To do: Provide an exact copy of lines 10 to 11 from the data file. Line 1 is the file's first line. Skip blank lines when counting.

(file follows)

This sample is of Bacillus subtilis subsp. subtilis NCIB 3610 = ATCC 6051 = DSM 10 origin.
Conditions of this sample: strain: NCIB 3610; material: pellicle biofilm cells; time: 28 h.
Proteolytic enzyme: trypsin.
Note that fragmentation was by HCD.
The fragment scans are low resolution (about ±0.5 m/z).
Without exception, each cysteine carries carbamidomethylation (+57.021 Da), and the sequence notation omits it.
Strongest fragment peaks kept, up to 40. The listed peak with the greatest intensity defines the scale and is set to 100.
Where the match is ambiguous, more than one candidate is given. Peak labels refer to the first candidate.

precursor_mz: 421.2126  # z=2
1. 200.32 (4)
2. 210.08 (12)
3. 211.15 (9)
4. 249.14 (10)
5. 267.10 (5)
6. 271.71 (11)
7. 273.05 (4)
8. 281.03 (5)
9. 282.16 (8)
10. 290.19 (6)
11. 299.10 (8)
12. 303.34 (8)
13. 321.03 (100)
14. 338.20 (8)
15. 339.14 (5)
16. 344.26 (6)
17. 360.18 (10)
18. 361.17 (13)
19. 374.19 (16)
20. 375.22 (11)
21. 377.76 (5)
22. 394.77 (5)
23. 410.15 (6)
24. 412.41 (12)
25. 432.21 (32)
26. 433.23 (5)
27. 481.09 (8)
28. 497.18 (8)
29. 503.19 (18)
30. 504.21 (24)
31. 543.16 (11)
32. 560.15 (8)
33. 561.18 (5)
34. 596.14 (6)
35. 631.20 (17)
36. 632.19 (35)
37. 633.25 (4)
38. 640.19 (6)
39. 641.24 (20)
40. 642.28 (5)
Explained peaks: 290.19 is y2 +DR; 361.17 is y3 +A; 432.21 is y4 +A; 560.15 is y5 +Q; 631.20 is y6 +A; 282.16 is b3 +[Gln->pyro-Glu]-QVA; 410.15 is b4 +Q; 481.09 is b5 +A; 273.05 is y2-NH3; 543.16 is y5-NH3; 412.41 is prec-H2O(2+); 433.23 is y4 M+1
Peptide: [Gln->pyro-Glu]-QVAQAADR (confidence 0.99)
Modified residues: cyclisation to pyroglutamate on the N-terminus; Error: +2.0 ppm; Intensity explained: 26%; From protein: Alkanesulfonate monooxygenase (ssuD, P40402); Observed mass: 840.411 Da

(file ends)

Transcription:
1. 200.32 (4)
2. 210.08 (12)